Later, when discussing his flight of hallucinogenic fancy, Huxley, writing to Osmond, penned this bit of verse:

To make this mundane world sublime, / take half a gram of phanerothyme.

The word phanerothyme, cobbled together from the Greek, translates roughly to “manifest spirit.”

In response Osmond wrote some poetry of his own, in the process coining a term that soon spread around the world:

To fathom Hell or soar Angelic, / just take a pinch of psychedelic.

Psychedelic – again from Greek etymology – translates to “mind-manifesting.” By 1957 Osmond had introduced the word to the medical community as a way to describe the euphoric, perception-altering, mind-expanding effects of hallucinogenic drugs like LSD, mescaline, DMT, and psilocybin. Previously the only well-known description of this concept was “psychotomimetic,” a mimicry of the symptoms of psychosis.


Humphry Osmond was born in July 1917 in Surrey, England, gaining his primary and secondary education from Haileybury, a long-established boarding school in Hertfordshire. After Haileybury, Osmond earned his medical degree from Guy’s Hospital Medical School, London, in 1942, and from there joined the Royal Navy, commissioning as a surgeon-lieutenant and training to be a ship’s psychiatrist.

After the Second World War concluded in 1945, Osmond returned home and accepted a position as a resident psychiatrist at St. George’s Hospital, Tooting. It was here that he met his future wife, Amy “Jane” Roffey, and his first major research partner, Dr. John Smythies. Together, Smythies and Osmond performed a number of studies in the late 1940s on the chemical composition and effects of the drug mescaline – a hallucinogenic derived from the peyote cactus – having been inspired by the work of Albert Hofmann, who had discovered the hallucinogenic properties of LSD a decade prior.

From their research, Smythies and Osmond hypothesized that because the experience of subjects on mescaline seemingly mimicked the symptoms of schizophrenia, and that because mescaline is structurally related to adrenaline, it could be possible that schizophrenics were over-producing a chemical related to both mescaline and adrenaline. They called this hypothesis, fittingly, the “M-hypothesis.” The idea, when presented to the British psychiatric medical community – which at the time was dominated by Freudian thinking – was not well received. Feeling isolated in the UK, in 1951 Humphry and Jane Osmond, along with John Smythies, immigrated to Canada, where Osmond had been offered a job as the clinical director of the psychiatric hospital in Weyburn, Saskatchewan.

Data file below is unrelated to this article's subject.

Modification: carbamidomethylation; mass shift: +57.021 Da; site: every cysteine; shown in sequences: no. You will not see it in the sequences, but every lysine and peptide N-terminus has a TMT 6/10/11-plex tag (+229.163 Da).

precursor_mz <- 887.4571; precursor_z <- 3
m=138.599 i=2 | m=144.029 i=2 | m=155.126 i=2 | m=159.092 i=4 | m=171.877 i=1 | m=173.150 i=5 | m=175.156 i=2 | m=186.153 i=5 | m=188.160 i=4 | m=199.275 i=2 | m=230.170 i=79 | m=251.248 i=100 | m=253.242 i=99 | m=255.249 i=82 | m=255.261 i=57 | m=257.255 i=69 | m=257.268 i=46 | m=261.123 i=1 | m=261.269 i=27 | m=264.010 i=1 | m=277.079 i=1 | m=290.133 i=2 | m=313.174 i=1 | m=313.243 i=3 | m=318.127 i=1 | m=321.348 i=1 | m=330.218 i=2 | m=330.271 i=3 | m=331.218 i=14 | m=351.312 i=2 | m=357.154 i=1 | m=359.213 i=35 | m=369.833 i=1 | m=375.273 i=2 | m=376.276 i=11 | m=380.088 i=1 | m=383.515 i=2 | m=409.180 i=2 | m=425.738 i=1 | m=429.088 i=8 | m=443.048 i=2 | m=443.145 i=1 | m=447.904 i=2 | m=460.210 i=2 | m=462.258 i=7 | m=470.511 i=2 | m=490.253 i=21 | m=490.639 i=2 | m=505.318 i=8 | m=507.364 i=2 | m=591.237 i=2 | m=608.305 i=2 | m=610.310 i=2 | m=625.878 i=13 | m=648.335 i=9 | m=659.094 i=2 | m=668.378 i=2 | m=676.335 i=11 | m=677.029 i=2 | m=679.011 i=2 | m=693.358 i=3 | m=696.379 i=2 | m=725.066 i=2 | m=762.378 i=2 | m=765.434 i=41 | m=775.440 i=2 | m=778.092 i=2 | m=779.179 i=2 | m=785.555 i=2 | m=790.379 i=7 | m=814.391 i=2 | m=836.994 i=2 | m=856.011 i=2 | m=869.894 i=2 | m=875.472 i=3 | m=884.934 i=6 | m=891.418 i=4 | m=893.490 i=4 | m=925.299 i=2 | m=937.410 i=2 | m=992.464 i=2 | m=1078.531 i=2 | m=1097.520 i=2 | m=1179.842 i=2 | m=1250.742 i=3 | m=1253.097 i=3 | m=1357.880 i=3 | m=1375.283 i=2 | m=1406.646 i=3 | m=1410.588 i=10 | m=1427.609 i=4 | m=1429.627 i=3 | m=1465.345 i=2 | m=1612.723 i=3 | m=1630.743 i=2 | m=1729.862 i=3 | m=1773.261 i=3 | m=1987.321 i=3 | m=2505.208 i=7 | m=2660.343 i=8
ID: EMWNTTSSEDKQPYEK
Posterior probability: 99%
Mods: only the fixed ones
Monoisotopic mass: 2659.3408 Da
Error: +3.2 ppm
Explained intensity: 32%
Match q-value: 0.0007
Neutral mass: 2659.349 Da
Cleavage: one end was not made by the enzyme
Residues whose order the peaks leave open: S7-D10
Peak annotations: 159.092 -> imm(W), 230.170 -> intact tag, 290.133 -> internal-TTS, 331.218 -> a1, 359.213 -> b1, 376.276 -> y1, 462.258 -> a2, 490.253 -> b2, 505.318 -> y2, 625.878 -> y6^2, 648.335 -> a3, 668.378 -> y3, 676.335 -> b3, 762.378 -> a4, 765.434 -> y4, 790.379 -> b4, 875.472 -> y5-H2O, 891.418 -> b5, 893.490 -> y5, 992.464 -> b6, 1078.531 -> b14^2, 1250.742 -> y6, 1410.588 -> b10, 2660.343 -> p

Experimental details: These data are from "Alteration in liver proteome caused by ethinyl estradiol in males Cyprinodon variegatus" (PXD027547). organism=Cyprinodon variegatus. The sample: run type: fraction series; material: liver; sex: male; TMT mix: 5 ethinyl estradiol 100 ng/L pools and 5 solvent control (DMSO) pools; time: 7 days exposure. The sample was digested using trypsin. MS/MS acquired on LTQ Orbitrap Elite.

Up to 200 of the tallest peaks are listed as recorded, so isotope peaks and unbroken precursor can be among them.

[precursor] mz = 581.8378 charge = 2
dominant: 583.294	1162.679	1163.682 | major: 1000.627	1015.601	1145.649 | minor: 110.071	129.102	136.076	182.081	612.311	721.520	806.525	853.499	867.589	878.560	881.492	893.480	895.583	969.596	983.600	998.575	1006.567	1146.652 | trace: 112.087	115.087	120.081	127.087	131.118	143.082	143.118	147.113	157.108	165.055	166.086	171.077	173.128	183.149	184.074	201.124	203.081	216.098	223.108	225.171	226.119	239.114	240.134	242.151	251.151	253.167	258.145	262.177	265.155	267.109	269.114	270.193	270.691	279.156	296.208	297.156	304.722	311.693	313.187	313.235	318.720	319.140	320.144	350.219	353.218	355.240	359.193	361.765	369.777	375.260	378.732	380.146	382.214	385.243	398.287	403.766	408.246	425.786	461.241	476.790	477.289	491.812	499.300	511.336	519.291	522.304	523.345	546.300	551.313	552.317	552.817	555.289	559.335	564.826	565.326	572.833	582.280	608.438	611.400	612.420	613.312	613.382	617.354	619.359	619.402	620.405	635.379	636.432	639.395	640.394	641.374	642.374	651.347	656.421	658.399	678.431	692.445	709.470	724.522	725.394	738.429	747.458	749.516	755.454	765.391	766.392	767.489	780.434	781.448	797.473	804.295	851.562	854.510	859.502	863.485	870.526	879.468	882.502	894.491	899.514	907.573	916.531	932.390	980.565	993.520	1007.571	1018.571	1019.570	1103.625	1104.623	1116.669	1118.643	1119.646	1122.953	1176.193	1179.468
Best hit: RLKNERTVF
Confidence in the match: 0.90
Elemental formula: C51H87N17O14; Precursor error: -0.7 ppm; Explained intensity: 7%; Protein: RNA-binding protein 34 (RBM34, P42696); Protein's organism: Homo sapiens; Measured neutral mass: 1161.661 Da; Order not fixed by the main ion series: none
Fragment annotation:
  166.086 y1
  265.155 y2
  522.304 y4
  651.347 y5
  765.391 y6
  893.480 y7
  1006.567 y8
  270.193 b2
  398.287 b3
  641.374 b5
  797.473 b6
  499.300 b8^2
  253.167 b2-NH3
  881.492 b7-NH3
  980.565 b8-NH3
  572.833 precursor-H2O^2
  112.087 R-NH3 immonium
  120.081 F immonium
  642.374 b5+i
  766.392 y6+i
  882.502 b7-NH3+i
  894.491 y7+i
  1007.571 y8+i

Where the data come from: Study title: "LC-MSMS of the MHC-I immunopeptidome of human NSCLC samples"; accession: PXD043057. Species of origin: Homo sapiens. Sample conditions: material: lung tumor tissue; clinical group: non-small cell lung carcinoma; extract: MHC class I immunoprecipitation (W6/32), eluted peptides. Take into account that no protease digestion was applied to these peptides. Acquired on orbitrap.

"How to Live with Schizophrenia," by Abram Hoffer and Humphry Osmond, 1966.

“How to Live with Schizophrenia,” by Abram Hoffer and Humphry Osmond, 1966.

It was at Weyburn that Osmond met Dr. Abram Hoffer, director of psychiatry at the hospital, with whom Osmond would collaborate for the next decade. Working together with the patients at Weyburn and at neighboring hospitals, Osmond and Hoffer developed what became known as the “Hoffer-Osmond Adrenochrome-Hypothesis.” Using the M-hypothesis as their basis, Osmond and Hoffer claimed that it was adrenochrome, a byproduct of adrenaline that is structurally similar to mescaline and other hallucinogens, that schizophrenics were overproducing.  In theory, schizophrenics were suffering from their disease either as a result of their bodies producing too much adrenochrome or through an inability to properly metabolize adrenaline.

Working from this hypothesis, Osmond and Hoffer next searched for a way to reduce the overproduction of adrenochrome, hoping to find a cure for schizophrenia as well as additional evidence for their idea. Learning that niacin might limit the production of adrenaline, they decided to dose their schizophrenic patients with “megavitamin” amounts of B3, adding it to their diets in the first double-blind studies ever conducted in the field of psychiatry. The results were encouraging: according to their studies, the recovery rate for the schizophrenics that they treated over the next few years doubled from 35% to 75%.

In addition, the Osmond and Hoffer studies provided data that added to the finding that niacin could reduce cholesterol, a result that was replicated and confirmed by the Mayo Clinic in 1956. This finding is now globally accepted and niacin is presently used in the treatment of high cholesterol all over the world.